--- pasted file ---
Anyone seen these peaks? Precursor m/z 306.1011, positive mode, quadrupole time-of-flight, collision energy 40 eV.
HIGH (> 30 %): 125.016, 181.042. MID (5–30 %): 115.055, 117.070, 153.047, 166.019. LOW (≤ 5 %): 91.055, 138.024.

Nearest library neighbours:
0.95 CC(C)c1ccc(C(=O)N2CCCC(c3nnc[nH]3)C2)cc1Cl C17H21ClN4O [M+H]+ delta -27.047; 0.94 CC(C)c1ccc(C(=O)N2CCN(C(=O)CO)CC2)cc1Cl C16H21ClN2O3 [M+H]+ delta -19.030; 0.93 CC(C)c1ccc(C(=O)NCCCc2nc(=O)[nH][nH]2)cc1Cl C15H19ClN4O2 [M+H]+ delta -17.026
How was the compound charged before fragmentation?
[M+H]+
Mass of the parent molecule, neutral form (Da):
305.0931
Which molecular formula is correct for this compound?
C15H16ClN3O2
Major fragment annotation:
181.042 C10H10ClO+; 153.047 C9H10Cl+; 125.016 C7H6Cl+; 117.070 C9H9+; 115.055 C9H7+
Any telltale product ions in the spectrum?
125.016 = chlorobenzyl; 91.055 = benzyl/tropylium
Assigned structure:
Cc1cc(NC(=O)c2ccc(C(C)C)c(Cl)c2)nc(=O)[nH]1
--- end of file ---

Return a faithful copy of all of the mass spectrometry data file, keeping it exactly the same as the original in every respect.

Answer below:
Anyone seen these peaks? Precursor m/z 306.1011, positive mode, quadrupole time-of-flight, collision energy 40 eV.
HIGH (> 30 %): 125.016, 181.042. MID (5–30 %): 115.055, 117.070, 153.047, 166.019. LOW (≤ 5 %): 91.055, 138.024.

Nearest library neighbours:
0.95 CC(C)c1ccc(C(=O)N2CCCC(c3nnc[nH]3)C2)cc1Cl C17H21ClN4O [M+H]+ delta -27.047; 0.94 CC(C)c1ccc(C(=O)N2CCN(C(=O)CO)CC2)cc1Cl C16H21ClN2O3 [M+H]+ delta -19.030; 0.93 CC(C)c1ccc(C(=O)NCCCc2nc(=O)[nH][nH]2)cc1Cl C15H19ClN4O2 [M+H]+ delta -17.026
How was the compound charged before fragmentation?
[M+H]+
Mass of the parent molecule, neutral form (Da):
305.0931
Which molecular formula is correct for this compound?
C15H16ClN3O2
Major fragment annotation:
181.042 C10H10ClO+; 153.047 C9H10Cl+; 125.016 C7H6Cl+; 117.070 C9H9+; 115.055 C9H7+
Any telltale product ions in the spectrum?
125.016 = chlorobenzyl; 91.055 = benzyl/tropylium
Assigned structure:
Cc1cc(NC(=O)c2ccc(C(C)C)c(Cl)c2)nc(=O)[nH]1